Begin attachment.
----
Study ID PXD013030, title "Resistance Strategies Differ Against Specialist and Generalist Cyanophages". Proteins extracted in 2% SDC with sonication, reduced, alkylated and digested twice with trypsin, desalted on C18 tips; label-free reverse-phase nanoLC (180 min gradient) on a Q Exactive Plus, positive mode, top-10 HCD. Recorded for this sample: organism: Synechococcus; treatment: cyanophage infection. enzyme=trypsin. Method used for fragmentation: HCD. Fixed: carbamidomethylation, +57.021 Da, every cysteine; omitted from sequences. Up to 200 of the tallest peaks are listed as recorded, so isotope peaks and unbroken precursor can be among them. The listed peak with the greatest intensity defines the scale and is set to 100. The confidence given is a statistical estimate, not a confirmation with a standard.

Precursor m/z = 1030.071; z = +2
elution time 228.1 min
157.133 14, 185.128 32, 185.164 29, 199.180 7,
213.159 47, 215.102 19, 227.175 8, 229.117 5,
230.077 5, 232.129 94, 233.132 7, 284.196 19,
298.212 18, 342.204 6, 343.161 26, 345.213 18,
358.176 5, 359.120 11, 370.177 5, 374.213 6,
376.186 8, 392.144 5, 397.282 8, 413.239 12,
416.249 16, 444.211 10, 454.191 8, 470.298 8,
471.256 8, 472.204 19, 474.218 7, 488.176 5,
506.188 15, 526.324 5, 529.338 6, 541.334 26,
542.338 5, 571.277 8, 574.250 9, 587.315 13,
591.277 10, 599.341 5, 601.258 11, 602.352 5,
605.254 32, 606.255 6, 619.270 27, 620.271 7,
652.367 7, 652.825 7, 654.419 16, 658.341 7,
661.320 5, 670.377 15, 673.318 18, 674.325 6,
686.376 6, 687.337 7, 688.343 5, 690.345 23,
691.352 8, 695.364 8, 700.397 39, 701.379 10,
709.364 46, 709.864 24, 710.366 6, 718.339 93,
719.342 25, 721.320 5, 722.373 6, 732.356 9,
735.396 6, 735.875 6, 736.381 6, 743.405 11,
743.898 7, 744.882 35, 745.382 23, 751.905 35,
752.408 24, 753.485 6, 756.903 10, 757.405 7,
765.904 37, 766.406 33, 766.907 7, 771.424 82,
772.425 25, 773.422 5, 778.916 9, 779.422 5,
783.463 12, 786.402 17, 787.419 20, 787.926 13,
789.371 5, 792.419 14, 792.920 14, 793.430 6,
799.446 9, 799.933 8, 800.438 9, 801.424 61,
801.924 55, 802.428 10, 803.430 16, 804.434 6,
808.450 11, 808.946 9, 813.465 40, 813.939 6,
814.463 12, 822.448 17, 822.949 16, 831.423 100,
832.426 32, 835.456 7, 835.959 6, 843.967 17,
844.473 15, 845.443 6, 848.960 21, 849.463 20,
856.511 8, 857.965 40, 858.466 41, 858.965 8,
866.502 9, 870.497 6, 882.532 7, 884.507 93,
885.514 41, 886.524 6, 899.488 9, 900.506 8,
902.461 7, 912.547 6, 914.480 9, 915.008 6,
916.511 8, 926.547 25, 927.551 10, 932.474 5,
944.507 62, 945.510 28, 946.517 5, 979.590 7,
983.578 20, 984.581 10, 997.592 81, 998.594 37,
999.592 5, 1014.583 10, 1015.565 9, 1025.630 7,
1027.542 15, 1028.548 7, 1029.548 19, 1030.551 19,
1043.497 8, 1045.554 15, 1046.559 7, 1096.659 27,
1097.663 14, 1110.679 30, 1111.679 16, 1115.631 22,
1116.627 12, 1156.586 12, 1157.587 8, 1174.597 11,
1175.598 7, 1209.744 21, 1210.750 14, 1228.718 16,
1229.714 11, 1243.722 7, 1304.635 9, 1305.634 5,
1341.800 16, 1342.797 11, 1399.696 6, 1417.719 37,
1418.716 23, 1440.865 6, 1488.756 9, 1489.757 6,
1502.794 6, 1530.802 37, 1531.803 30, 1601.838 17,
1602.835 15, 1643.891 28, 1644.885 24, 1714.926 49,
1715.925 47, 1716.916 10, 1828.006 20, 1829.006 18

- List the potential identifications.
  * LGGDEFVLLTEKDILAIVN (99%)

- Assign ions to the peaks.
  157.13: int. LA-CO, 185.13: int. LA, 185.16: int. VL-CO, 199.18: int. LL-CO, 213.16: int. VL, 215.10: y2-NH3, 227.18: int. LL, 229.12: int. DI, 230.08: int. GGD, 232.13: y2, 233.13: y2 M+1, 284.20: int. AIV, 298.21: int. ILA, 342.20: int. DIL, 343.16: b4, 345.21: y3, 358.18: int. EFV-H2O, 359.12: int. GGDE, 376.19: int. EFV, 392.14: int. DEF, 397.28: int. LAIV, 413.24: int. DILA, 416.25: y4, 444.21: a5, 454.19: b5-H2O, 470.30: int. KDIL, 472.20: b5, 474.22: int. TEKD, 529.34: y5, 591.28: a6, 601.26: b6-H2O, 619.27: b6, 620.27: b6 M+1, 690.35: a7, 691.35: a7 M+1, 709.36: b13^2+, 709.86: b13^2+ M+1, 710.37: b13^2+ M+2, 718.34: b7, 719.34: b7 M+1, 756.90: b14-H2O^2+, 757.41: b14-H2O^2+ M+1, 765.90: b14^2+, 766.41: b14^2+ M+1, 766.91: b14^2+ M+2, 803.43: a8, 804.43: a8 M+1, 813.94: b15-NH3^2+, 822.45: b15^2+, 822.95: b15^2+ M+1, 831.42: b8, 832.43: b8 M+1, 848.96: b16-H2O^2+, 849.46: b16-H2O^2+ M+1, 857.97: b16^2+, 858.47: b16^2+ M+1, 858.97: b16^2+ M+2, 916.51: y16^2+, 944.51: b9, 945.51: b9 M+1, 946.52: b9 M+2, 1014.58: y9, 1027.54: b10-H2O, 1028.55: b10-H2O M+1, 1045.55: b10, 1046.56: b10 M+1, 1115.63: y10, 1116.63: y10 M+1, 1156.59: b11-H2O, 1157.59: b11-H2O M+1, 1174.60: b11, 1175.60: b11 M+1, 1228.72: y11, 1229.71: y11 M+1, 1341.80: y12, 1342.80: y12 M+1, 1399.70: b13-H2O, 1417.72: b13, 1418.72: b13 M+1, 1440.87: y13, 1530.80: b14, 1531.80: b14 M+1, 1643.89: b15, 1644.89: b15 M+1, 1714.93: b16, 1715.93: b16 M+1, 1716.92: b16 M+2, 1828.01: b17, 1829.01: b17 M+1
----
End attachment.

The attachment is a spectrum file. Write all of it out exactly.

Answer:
Study ID PXD013030, title "Resistance Strategies Differ Against Specialist and Generalist Cyanophages". Proteins extracted in 2% SDC with sonication, reduced, alkylated and digested twice with trypsin, desalted on C18 tips; label-free reverse-phase nanoLC (180 min gradient) on a Q Exactive Plus, positive mode, top-10 HCD. Recorded for this sample: organism: Synechococcus; treatment: cyanophage infection. enzyme=trypsin. Method used for fragmentation: HCD. Fixed: carbamidomethylation, +57.021 Da, every cysteine; omitted from sequences. Up to 200 of the tallest peaks are listed as recorded, so isotope peaks and unbroken precursor can be among them. The listed peak with the greatest intensity defines the scale and is set to 100. The confidence given is a statistical estimate, not a confirmation with a standard.

Precursor m/z = 1030.071; z = +2
elution time 228.1 min
157.133 14, 185.128 32, 185.164 29, 199.180 7,
213.159 47, 215.102 19, 227.175 8, 229.117 5,
230.077 5, 232.129 94, 233.132 7, 284.196 19,
298.212 18, 342.204 6, 343.161 26, 345.213 18,
358.176 5, 359.120 11, 370.177 5, 374.213 6,
376.186 8, 392.144 5, 397.282 8, 413.239 12,
416.249 16, 444.211 10, 454.191 8, 470.298 8,
471.256 8, 472.204 19, 474.218 7, 488.176 5,
506.188 15, 526.324 5, 529.338 6, 541.334 26,
542.338 5, 571.277 8, 574.250 9, 587.315 13,
591.277 10, 599.341 5, 601.258 11, 602.352 5,
605.254 32, 606.255 6, 619.270 27, 620.271 7,
652.367 7, 652.825 7, 654.419 16, 658.341 7,
661.320 5, 670.377 15, 673.318 18, 674.325 6,
686.376 6, 687.337 7, 688.343 5, 690.345 23,
691.352 8, 695.364 8, 700.397 39, 701.379 10,
709.364 46, 709.864 24, 710.366 6, 718.339 93,
719.342 25, 721.320 5, 722.373 6, 732.356 9,
735.396 6, 735.875 6, 736.381 6, 743.405 11,
743.898 7, 744.882 35, 745.382 23, 751.905 35,
752.408 24, 753.485 6, 756.903 10, 757.405 7,
765.904 37, 766.406 33, 766.907 7, 771.424 82,
772.425 25, 773.422 5, 778.916 9, 779.422 5,
783.463 12, 786.402 17, 787.419 20, 787.926 13,
789.371 5, 792.419 14, 792.920 14, 793.430 6,
799.446 9, 799.933 8, 800.438 9, 801.424 61,
801.924 55, 802.428 10, 803.430 16, 804.434 6,
808.450 11, 808.946 9, 813.465 40, 813.939 6,
814.463 12, 822.448 17, 822.949 16, 831.423 100,
832.426 32, 835.456 7, 835.959 6, 843.967 17,
844.473 15, 845.443 6, 848.960 21, 849.463 20,
856.511 8, 857.965 40, 858.466 41, 858.965 8,
866.502 9, 870.497 6, 882.532 7, 884.507 93,
885.514 41, 886.524 6, 899.488 9, 900.506 8,
902.461 7, 912.547 6, 914.480 9, 915.008 6,
916.511 8, 926.547 25, 927.551 10, 932.474 5,
944.507 62, 945.510 28, 946.517 5, 979.590 7,
983.578 20, 984.581 10, 997.592 81, 998.594 37,
999.592 5, 1014.583 10, 1015.565 9, 1025.630 7,
1027.542 15, 1028.548 7, 1029.548 19, 1030.551 19,
1043.497 8, 1045.554 15, 1046.559 7, 1096.659 27,
1097.663 14, 1110.679 30, 1111.679 16, 1115.631 22,
1116.627 12, 1156.586 12, 1157.587 8, 1174.597 11,
1175.598 7, 1209.744 21, 1210.750 14, 1228.718 16,
1229.714 11, 1243.722 7, 1304.635 9, 1305.634 5,
1341.800 16, 1342.797 11, 1399.696 6, 1417.719 37,
1418.716 23, 1440.865 6, 1488.756 9, 1489.757 6,
1502.794 6, 1530.802 37, 1531.803 30, 1601.838 17,
1602.835 15, 1643.891 28, 1644.885 24, 1714.926 49,
1715.925 47, 1716.916 10, 1828.006 20, 1829.006 18

- List the potential identifications.
  * LGGDEFVLLTEKDILAIVN (99%)

- Assign ions to the peaks.
  157.13: int. LA-CO, 185.13: int. LA, 185.16: int. VL-CO, 199.18: int. LL-CO, 213.16: int. VL, 215.10: y2-NH3, 227.18: int. LL, 229.12: int. DI, 230.08: int. GGD, 232.13: y2, 233.13: y2 M+1, 284.20: int. AIV, 298.21: int. ILA, 342.20: int. DIL, 343.16: b4, 345.21: y3, 358.18: int. EFV-H2O, 359.12: int. GGDE, 376.19: int. EFV, 392.14: int. DEF, 397.28: int. LAIV, 413.24: int. DILA, 416.25: y4, 444.21: a5, 454.19: b5-H2O, 470.30: int. KDIL, 472.20: b5, 474.22: int. TEKD, 529.34: y5, 591.28: a6, 601.26: b6-H2O, 619.27: b6, 620.27: b6 M+1, 690.35: a7, 691.35: a7 M+1, 709.36: b13^2+, 709.86: b13^2+ M+1, 710.37: b13^2+ M+2, 718.34: b7, 719.34: b7 M+1, 756.90: b14-H2O^2+, 757.41: b14-H2O^2+ M+1, 765.90: b14^2+, 766.41: b14^2+ M+1, 766.91: b14^2+ M+2, 803.43: a8, 804.43: a8 M+1, 813.94: b15-NH3^2+, 822.45: b15^2+, 822.95: b15^2+ M+1, 831.42: b8, 832.43: b8 M+1, 848.96: b16-H2O^2+, 849.46: b16-H2O^2+ M+1, 857.97: b16^2+, 858.47: b16^2+ M+1, 858.97: b16^2+ M+2, 916.51: y16^2+, 944.51: b9, 945.51: b9 M+1, 946.52: b9 M+2, 1014.58: y9, 1027.54: b10-H2O, 1028.55: b10-H2O M+1, 1045.55: b10, 1046.56: b10 M+1, 1115.63: y10, 1116.63: y10 M+1, 1156.59: b11-H2O, 1157.59: b11-H2O M+1, 1174.60: b11, 1175.60: b11 M+1, 1228.72: y11, 1229.71: y11 M+1, 1341.80: y12, 1342.80: y12 M+1, 1399.70: b13-H2O, 1417.72: b13, 1418.72: b13 M+1, 1440.87: y13, 1530.80: b14, 1531.80: b14 M+1, 1643.89: b15, 1644.89: b15 M+1, 1714.93: b16, 1715.93: b16 M+1, 1716.92: b16 M+2, 1828.01: b17, 1829.01: b17 M+1